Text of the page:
Lebanese pound hits record low amid economic crisis

Lebanese pound hits record low amid economic crisis

Lebanon’s Parliament speaker, Nabih Berri, urged the government to call a “financial state of emergency” yesterday, as the Lebanese pound fell to a record low this week. An extreme dollar shortage has eroded the value of the currency, driving up the price of imports and wiping out household savings.

For months, Lebanon’s multi-tiered exchange rate system has stoked panic buying and encouraged black-market profiteering. On Tuesday, the central bank sought to stabilise the pound by setting a unified exchange rate of 3,900 pounds to the dollar. According to market dealers, however, the informal rate it is closer to 6,000 pounds.

Low and middle-income households are especially vulnerable, as Lebanon’s cash-strapped government (which defaulted on its external debt in March) is struggling to provide social services. In recent weeks, the country has been rocked by waves of anti-government protests.

Amid a deteriorating economic situation, the government is attempting to secure emergency financing from the IMF, but there are no signs of an imminent deal. The Fund would almost certainly propose unpopular austerity measures. Moreover, concerns about Hezbollah’s central role in parliament have undermined the prospect of multilateral support.

Meanwhile, the government has taken an increasingly hostile stance towards its own central bank. Prime Minster Hassan Diab has openly criticized the Banque du Liban’s governor, Riad Salameh, for pursuing years of “opaque” policies.

In particular, the Mr Salameh’s dogged commitment to recycling foreign capital from the banking sector to monetise government deficits and support the Lebanese pound has, over time, prompted large trade deficits and high levels of debt.

As with any Ponzi scheme, however, Lebanon’s banks relied on new sources of financing to stay afloat. For years, banks offered high interest rates to attract dollar deposits. Following the political maelstrom triggered by the resignation of former Prime Minister Saad Hariri in October 2019, the money taps ran dry.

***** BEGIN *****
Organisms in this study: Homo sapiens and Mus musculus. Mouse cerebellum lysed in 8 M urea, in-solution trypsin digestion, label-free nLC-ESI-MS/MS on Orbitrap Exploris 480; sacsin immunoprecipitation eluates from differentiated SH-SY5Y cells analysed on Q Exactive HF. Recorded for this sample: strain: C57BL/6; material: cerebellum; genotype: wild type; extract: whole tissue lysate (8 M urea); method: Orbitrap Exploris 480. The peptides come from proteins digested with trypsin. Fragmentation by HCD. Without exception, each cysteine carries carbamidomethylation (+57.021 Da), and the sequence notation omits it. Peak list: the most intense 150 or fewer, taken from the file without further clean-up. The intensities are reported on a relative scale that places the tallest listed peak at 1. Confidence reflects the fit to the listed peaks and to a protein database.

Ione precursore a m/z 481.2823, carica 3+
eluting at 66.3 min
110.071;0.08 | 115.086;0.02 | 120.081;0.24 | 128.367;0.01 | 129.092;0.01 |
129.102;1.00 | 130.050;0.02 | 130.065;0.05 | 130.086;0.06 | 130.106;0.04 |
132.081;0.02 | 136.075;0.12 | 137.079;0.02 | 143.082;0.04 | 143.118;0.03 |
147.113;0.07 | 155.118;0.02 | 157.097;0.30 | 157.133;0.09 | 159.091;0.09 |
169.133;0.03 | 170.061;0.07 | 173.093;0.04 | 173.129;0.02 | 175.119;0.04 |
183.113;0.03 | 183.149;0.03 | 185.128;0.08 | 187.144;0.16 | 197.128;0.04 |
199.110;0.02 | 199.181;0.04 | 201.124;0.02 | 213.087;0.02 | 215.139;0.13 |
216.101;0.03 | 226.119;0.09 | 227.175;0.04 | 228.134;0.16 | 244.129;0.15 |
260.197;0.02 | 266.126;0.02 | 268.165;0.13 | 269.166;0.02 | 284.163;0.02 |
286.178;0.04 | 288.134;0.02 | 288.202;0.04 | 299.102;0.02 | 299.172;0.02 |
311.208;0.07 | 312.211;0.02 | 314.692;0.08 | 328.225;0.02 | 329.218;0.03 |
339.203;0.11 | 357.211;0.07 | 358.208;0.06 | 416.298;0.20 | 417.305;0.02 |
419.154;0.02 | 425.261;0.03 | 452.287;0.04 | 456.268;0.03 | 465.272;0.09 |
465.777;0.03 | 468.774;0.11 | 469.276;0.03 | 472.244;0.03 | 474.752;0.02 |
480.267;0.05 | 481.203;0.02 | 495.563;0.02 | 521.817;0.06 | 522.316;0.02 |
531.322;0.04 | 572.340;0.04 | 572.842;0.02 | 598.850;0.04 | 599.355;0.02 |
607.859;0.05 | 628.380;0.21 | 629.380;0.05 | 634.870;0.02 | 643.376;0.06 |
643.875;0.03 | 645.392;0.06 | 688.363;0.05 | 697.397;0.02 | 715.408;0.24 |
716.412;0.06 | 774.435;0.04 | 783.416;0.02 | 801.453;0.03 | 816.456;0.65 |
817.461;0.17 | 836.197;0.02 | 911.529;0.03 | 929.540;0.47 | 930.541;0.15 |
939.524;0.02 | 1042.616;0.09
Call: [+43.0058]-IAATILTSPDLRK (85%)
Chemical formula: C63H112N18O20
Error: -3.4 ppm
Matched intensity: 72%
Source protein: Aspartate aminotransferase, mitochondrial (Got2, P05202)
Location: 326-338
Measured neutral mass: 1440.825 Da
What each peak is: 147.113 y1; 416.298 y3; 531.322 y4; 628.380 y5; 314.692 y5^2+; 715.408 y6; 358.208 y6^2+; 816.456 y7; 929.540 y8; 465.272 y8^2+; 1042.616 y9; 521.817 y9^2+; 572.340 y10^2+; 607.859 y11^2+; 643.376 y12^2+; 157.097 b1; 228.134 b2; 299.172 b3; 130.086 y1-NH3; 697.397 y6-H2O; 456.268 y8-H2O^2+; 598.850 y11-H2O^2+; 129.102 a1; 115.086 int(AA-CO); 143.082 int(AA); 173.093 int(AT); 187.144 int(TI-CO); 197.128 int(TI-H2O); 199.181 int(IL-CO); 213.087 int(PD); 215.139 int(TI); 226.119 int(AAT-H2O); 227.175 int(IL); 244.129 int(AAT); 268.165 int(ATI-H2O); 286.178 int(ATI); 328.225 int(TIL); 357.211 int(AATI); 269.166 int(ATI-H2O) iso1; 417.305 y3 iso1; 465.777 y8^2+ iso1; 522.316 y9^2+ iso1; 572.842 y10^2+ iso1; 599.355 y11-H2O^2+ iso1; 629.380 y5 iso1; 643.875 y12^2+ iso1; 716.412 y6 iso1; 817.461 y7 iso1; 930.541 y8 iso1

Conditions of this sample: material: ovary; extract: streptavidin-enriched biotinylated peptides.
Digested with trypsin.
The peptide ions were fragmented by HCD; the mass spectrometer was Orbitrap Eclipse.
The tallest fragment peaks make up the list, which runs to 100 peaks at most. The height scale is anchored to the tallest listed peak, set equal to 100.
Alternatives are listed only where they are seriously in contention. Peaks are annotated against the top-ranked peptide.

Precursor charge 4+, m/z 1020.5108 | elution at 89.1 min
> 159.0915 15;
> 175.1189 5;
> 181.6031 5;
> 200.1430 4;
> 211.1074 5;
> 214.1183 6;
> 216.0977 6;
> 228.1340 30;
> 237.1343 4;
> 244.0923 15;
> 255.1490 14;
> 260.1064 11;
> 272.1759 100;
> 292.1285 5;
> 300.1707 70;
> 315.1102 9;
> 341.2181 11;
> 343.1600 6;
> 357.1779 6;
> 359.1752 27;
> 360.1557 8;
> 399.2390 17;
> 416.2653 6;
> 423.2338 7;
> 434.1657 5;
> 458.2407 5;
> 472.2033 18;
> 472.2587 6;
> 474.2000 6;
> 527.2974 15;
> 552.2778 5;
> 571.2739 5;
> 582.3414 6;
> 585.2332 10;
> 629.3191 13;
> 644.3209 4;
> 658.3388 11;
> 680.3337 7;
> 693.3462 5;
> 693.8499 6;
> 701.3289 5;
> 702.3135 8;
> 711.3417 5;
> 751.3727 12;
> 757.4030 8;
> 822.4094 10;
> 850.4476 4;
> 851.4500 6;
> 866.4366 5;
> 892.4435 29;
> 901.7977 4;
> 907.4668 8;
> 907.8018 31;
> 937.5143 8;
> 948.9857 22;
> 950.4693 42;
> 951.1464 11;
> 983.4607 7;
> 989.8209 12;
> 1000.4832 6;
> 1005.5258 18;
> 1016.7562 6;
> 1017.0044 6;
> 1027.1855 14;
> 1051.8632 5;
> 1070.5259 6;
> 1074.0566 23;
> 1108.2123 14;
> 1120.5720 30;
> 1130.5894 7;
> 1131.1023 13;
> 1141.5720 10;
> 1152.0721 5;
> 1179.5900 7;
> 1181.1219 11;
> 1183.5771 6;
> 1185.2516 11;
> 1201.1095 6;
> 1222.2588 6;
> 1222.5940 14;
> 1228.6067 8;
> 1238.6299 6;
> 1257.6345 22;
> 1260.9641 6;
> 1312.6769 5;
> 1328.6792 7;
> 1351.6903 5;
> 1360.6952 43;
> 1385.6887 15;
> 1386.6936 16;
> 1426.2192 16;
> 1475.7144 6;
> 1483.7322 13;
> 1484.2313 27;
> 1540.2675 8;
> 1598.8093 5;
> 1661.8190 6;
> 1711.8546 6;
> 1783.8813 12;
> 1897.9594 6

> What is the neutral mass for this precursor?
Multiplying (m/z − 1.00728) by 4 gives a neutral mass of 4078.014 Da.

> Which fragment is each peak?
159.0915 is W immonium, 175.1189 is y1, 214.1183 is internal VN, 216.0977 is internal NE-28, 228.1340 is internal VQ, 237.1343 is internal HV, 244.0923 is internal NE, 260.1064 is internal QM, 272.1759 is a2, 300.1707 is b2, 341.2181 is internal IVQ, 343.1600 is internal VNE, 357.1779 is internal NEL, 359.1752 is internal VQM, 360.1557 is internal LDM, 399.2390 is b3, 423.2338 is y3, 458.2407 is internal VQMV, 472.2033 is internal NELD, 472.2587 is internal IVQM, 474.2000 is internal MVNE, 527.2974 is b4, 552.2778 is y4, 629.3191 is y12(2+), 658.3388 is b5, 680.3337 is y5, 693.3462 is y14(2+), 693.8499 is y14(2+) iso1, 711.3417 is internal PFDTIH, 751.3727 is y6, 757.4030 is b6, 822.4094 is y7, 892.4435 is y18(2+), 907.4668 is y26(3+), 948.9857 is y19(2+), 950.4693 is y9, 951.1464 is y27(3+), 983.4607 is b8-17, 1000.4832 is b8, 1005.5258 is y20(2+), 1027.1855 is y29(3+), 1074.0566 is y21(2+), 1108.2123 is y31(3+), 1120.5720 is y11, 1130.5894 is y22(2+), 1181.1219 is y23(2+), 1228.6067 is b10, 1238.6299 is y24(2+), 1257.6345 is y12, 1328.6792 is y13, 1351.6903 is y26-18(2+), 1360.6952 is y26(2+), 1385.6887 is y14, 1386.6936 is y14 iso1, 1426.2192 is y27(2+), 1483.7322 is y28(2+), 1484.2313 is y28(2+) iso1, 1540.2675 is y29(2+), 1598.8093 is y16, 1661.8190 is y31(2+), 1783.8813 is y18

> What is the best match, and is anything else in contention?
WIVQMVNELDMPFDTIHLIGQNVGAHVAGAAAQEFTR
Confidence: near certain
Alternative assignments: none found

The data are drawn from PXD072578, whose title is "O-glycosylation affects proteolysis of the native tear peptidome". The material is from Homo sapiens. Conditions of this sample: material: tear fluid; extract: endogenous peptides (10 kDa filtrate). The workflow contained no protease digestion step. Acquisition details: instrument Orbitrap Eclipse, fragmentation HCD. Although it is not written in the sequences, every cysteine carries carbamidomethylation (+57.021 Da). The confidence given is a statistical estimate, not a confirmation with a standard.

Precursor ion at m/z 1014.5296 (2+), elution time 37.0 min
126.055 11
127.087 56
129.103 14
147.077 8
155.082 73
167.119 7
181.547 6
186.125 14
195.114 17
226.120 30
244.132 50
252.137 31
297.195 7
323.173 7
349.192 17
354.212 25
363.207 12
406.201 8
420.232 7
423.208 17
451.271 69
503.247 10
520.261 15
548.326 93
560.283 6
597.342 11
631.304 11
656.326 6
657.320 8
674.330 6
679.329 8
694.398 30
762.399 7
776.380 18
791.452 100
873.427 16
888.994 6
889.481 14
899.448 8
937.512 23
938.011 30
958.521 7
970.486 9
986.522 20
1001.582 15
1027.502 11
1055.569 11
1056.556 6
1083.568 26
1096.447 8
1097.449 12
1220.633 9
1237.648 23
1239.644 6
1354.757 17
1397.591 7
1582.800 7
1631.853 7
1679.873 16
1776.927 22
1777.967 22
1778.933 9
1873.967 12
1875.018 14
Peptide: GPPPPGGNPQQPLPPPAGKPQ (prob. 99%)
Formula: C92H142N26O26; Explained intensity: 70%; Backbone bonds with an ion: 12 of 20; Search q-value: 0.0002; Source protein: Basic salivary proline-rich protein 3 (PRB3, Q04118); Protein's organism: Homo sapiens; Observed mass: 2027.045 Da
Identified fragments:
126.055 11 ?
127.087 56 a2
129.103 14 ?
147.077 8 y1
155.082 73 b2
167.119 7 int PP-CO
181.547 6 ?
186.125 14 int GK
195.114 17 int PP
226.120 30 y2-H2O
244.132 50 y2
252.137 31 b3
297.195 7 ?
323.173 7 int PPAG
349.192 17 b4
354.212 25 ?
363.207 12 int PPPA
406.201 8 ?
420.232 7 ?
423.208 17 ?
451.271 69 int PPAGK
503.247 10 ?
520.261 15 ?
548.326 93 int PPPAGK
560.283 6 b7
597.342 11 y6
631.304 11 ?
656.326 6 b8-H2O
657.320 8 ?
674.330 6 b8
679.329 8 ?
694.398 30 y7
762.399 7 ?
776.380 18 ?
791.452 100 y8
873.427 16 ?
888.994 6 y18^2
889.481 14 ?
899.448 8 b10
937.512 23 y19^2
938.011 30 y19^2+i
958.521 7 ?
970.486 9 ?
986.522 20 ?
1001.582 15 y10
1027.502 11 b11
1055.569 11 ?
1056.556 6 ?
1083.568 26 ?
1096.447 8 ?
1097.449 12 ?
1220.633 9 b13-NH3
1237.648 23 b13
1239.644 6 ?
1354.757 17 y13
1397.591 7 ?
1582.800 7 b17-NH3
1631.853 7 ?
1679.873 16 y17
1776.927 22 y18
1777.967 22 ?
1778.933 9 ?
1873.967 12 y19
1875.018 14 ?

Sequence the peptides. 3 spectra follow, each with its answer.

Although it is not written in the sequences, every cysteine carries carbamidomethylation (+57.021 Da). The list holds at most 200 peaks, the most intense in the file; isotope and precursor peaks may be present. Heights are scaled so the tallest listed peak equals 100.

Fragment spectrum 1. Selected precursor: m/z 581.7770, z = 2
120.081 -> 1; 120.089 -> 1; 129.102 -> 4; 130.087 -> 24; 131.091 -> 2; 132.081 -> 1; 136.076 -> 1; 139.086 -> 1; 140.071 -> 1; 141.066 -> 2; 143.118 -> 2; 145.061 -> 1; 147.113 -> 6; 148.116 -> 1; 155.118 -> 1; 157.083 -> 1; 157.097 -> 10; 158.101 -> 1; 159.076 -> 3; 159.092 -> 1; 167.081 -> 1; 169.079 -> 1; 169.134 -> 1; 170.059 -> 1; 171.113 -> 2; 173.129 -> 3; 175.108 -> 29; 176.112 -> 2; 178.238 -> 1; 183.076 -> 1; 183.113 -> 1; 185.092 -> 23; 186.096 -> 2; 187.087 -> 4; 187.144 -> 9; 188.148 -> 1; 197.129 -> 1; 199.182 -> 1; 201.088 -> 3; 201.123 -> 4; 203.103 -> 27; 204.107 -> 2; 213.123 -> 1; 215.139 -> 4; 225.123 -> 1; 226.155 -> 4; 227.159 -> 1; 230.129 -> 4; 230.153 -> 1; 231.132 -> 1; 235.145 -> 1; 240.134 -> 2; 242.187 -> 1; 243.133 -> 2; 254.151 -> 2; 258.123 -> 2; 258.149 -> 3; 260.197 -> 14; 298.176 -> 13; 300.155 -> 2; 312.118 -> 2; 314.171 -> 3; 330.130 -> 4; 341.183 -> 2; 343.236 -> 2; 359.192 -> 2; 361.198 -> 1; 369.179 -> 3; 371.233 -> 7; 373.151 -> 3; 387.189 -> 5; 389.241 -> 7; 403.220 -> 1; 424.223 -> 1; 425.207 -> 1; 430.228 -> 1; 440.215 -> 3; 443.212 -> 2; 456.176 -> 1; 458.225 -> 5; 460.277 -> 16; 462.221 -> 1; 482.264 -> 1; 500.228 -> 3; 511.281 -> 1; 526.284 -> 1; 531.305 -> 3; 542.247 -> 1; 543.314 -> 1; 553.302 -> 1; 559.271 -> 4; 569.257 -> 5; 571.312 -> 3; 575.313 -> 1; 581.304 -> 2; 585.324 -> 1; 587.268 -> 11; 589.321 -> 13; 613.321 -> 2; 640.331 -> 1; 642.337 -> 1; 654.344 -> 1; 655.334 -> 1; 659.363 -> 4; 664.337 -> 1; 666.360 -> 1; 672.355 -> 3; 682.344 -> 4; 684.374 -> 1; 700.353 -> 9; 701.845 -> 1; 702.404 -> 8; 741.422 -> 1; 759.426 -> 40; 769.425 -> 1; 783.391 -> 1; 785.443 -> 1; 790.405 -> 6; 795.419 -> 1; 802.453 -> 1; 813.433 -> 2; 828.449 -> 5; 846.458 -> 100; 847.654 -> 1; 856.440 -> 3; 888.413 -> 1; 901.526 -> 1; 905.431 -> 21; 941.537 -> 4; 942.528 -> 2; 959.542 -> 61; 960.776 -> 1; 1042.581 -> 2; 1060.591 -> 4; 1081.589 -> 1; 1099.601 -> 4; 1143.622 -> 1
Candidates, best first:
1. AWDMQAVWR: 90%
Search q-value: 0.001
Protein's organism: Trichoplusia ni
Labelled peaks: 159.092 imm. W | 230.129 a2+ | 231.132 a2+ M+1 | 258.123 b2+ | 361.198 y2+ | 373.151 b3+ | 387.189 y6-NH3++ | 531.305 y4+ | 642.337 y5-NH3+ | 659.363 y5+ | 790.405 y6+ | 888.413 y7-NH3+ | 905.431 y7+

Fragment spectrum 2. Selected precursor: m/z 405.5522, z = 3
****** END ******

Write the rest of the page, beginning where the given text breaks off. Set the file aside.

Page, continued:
Since then, the Lebanese pound has depreciated by almost 75% against the dollar and government debt has swelled to over 150% of GDP. As it stands, the government can no longer refinance its own banks who, in turn, cannot afford to repay depositors.

Commercial banks’ large holdings of government debt – approximately 40% – mean that writing-down deposits could significantly lower Lebanon’s debt burden. What’s more, the high concentration of wealthy depositors means this could be engineered to protect the poorest in society.

That said, confiscating savings to recapitalise Lebanon’s government could bleed bank’s balance sheets and lead to a full-blown credit crunch. This probably explains why Mr Diab has so far shied away from requiring depositors to ‘bail-in’ the government, instead suggesting that it will reclaim previously misappropriated funds to support the country’s banking sector.

In the meantime, Mr Diab has made little progress with an economic rescue plan. Too many pockets of vulnerability remain at near-term risk of detonating, with the potential to set off a chain reaction across Lebanon’s economy. Indeed, Capital Economics expects the economy to contract by 12% this year, though risks are skewed firmly to the downside.

History shows that countries suffering from simultaneous debt, currency and banking crises have suffered from substantial and prolonged recessions. Moreover, the coronavirus has led to strict lockdowns across the country, further undermining Lebanon’s already fragile economic position.